Q: What should digital graphics and sign shops know if they are just starting to explore offering finishing services?
A: Print providers need to understand the equipment requirements for the various finishing techniques, look at the pros and cons of each piece of equipment, research the pricing, labor and training involved and determine what types of applications they want to pursue, whether it’s large- or small-scale production. Also, a shop needs to have enough space to stage graphics for large applications. The application determines if it is sewn or welded. With dye-sublimation, sewing is almost always the preferred, proven finishing technique. However, both welding and sewing have their benefits.
Q: What type of equipment is used in finishing procedures?
A: Finishing can have different meanings in the textile world. Many companies will look at finishing as the fixation process of the printed ink into the fabric, such as the heat transfer you have with polyester, or steaming and washing cotton fabrics after they have been printed.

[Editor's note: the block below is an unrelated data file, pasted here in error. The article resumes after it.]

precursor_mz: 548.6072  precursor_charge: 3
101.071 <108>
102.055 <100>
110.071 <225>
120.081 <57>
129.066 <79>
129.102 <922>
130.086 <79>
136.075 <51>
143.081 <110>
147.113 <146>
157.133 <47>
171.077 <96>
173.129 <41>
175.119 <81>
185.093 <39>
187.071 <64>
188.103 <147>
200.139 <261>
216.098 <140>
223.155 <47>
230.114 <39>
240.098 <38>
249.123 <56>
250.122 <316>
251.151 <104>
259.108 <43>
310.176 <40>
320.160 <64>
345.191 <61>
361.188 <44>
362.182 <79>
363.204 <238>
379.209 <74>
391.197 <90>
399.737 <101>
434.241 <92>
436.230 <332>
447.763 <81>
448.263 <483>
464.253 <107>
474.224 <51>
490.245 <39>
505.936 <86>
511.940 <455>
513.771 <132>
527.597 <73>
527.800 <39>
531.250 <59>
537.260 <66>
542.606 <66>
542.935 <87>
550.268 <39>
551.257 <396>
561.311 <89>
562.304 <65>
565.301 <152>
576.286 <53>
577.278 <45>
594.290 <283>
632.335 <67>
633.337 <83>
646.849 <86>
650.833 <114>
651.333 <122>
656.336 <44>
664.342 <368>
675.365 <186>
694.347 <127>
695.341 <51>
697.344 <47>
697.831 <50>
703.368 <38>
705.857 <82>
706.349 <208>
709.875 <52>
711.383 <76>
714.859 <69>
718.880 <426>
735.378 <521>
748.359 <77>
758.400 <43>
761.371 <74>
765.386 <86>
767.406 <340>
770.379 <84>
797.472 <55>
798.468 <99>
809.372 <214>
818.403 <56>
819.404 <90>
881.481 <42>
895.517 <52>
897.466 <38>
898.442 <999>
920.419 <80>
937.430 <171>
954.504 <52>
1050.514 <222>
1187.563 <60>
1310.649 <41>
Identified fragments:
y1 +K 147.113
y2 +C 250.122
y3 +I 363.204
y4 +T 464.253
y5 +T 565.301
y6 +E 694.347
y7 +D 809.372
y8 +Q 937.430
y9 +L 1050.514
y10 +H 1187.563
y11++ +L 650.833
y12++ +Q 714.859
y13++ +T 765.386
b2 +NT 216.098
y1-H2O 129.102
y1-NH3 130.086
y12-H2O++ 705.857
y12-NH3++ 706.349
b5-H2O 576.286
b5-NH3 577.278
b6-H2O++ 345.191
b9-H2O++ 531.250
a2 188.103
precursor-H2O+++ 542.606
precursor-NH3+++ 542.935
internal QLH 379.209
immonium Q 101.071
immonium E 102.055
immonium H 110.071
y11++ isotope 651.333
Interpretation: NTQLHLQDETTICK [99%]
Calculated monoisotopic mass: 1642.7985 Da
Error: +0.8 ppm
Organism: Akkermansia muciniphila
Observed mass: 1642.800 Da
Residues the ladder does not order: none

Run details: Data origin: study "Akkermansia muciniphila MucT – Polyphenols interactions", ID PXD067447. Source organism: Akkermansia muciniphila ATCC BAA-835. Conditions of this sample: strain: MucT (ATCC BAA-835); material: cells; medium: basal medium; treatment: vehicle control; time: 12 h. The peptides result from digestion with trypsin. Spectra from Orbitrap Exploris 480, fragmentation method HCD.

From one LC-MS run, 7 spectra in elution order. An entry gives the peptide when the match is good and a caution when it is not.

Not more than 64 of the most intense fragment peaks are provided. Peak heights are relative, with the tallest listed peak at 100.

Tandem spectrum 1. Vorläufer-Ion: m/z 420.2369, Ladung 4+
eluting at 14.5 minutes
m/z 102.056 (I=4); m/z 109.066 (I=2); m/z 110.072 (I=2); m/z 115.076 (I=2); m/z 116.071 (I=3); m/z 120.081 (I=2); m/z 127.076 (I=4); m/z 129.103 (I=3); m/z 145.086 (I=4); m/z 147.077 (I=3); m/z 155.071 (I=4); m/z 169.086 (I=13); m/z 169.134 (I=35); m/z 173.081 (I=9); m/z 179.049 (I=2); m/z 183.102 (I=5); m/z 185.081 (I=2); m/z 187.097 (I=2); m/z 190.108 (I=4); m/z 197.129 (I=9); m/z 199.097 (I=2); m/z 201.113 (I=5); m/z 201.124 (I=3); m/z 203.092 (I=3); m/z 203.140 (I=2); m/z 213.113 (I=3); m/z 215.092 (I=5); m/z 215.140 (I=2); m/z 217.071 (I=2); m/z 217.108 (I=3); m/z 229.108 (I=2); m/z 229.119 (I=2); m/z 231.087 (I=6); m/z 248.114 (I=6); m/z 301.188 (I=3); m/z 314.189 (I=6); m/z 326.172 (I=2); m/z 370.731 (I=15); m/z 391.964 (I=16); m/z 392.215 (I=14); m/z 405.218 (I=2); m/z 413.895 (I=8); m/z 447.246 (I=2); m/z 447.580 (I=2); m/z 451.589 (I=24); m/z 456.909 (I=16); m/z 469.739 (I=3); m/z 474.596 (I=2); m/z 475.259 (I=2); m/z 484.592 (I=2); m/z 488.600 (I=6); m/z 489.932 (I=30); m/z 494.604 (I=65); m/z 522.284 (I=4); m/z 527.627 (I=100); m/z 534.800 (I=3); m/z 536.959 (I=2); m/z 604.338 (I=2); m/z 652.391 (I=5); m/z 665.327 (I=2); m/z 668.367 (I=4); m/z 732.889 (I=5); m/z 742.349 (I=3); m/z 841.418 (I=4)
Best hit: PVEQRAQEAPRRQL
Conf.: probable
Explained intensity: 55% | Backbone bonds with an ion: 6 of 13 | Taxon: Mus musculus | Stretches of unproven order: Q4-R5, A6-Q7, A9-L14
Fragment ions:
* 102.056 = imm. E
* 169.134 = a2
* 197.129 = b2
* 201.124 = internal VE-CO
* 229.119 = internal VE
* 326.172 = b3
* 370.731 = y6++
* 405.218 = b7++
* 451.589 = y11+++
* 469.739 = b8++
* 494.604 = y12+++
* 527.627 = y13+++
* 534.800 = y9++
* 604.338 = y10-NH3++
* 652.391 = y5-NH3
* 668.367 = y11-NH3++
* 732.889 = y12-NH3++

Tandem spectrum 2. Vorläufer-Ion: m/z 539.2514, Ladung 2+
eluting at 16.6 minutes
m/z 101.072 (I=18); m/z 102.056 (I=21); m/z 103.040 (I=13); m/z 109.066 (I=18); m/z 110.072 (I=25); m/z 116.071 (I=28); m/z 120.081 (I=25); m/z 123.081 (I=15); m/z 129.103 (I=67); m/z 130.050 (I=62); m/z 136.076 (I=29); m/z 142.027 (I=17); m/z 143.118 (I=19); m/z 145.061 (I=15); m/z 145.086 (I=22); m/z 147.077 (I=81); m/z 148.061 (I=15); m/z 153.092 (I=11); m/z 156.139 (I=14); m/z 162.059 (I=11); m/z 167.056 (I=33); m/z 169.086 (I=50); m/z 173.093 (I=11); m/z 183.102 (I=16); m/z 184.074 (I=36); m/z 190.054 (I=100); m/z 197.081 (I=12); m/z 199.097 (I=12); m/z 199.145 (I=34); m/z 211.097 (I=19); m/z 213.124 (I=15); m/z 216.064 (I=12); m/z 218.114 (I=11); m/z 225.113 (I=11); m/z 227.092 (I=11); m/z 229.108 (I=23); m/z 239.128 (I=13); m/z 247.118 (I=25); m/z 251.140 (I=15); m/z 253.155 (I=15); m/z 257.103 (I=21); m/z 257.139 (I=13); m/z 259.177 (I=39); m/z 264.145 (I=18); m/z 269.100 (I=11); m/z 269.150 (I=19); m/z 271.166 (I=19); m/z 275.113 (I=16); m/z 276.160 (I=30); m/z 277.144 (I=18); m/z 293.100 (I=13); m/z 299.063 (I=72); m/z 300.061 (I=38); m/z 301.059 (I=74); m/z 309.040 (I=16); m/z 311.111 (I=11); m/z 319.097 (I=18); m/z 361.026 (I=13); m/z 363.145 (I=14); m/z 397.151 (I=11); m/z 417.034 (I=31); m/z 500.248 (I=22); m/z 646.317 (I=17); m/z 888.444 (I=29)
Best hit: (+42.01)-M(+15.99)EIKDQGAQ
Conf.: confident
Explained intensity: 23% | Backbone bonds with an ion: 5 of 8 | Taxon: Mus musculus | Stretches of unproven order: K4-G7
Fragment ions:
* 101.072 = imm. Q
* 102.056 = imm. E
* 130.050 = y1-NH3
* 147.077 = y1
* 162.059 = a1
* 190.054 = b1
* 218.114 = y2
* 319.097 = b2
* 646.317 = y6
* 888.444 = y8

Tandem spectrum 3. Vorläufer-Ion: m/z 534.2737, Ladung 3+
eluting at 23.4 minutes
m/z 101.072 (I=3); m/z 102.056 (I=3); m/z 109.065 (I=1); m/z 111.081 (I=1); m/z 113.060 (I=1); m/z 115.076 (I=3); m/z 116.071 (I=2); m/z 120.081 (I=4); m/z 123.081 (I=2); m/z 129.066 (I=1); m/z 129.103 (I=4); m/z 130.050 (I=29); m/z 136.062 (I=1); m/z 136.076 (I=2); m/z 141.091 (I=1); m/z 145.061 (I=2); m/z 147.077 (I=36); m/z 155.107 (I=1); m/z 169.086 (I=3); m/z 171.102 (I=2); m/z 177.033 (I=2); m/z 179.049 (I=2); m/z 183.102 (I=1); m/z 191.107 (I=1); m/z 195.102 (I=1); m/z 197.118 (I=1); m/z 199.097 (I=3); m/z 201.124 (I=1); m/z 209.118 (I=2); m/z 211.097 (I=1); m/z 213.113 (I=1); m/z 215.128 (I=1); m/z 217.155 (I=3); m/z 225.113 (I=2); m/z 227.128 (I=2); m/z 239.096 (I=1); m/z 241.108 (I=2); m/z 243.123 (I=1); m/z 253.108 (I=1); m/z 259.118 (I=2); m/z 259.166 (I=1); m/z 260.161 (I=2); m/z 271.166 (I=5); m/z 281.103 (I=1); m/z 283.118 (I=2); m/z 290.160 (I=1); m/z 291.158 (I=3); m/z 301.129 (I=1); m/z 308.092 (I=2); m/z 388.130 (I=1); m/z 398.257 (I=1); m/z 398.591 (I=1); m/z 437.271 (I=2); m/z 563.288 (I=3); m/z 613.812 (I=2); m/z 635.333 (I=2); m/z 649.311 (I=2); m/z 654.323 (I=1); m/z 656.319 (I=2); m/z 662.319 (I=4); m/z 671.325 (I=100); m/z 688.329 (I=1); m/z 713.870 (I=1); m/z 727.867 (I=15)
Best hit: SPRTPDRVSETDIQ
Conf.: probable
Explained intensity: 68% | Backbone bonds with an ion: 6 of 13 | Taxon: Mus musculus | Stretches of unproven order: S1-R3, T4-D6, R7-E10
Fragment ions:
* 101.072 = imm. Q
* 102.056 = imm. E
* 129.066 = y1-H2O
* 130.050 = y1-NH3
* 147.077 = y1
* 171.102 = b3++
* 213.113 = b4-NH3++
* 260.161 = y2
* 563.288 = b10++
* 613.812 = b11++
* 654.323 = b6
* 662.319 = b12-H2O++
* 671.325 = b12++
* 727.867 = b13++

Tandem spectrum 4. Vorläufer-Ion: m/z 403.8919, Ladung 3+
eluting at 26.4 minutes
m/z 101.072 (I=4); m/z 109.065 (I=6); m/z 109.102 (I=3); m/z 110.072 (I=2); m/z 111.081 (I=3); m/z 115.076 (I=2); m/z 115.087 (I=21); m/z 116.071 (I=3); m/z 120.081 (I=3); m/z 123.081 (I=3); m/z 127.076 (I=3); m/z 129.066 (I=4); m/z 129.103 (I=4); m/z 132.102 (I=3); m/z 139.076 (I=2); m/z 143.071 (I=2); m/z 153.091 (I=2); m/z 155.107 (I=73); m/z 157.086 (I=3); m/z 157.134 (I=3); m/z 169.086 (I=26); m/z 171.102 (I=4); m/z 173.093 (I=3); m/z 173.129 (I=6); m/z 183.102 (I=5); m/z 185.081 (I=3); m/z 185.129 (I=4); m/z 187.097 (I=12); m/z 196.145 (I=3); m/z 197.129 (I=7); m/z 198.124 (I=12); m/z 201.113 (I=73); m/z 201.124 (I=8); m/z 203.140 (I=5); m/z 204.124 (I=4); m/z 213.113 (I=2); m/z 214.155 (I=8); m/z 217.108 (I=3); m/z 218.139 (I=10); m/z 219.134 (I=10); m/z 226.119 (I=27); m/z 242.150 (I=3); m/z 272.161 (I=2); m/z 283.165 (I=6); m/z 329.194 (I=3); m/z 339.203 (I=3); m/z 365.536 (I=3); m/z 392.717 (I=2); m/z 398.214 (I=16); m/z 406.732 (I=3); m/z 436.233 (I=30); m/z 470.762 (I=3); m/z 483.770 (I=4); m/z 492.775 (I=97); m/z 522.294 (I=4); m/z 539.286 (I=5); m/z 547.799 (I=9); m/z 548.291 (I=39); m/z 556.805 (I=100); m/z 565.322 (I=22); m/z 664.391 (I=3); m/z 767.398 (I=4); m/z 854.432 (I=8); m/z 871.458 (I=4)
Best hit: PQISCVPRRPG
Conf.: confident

We will focus on the cutting and sewing aspect of finishing fabric in preparation for its final application. Almost all fabric will need to be cut before it can be sewn into a final product. There are several ways to cut fabric today, with digital flatbed cutters being the most popular. They are very versatile and have specialized tools to cut fabric quickly and accurately. Recently, there has been a new trend in fabric cutting utilizing a laser cutter. They are generally geared for higher volume production shops, as they can cut fabric many times faster than most cutting tables. These systems are usually found in companies that have a very high amount of cutting to do on a daily basis.